In an article about the report, the BBC says that whilst parents surveyed in the UK think their children spend 18.8 hours online per month, the real figure is actually closer to 43.5. In fact, the Brits are apparently amongst the least aware of what their kids are up to. The report tells us that whilst 81% of parents in the UK think they have a good idea of what their offspring are doing online, 31% of the little darlings themselves said that their parents did not know what they were doing.
It’s easy to read such reports and ask what on earth these parents are thinking. But teens can be wily creatures, seemingly programmed to circumvent efforts to prevent them from talking to who they want to, when they want to. Natural curiosity dictates that they’ll find ways to investigate issues around sexuality.
In my day, it was different. I remember at 12 years old coming across a crowd of boys from my school year huddled in a bush giggling over a ripped-out page from an adult magazine. The title of the article (and unfortunately the picture) has stayed with me to this day. I won’t traumatise you with the details. Two or three years later, I’d be sneaking off to my parents’ bedroom to use the telephone extension to sneakily call my boyfriend, praying my folks wouldn’t pick up downstairs and overhear half an hour’s worth of “you hang up. No YOU hang up.”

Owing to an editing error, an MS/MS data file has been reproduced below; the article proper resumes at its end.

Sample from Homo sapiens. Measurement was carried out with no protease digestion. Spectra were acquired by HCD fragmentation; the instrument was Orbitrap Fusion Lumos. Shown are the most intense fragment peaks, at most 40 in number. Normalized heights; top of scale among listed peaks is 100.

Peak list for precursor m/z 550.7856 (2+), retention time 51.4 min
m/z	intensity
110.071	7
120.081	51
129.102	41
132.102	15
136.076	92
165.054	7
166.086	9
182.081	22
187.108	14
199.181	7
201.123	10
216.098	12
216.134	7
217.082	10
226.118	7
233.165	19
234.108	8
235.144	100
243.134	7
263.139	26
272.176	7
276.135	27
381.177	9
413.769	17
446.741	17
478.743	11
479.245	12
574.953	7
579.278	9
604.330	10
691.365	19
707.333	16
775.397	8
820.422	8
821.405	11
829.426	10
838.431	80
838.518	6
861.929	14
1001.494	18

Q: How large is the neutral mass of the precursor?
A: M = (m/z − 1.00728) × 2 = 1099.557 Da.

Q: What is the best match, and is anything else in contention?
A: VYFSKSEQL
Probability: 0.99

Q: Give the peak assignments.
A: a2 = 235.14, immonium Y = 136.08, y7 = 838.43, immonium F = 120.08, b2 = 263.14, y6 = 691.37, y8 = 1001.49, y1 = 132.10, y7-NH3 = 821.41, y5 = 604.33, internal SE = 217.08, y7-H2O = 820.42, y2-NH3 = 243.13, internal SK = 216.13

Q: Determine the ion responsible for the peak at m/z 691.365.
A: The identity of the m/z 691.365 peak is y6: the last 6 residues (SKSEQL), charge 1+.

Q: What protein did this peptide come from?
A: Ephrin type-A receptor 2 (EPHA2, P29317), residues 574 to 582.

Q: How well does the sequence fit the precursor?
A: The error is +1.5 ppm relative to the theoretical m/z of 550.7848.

Of course the opportunities and dangers are different today. No-one (I hope) is suggesting that we try to stifle our children’s curiosity or discourage them from using technology to supplement other ways of cementing friendships. The line between the right to privacy and protecting our children from potential harm is a fine one indeed, and finding the right balance can feel like an eternal struggle. Personally, I don’t think monitoring online activity can be likened to reading your child’s diary – a debate I’ve had with a family member several times. It’s our job as parents to protect our children from harm, and to gently guide them through adolescence to independence – teaching them how to protect themselves.
There’s lots of great advice out there on how to help to protect your children online. CEOP’s ThinkUKnow area for parents is a great place to start, with comprehensive information about grooming, mobile phones, gaming, social networking and chat.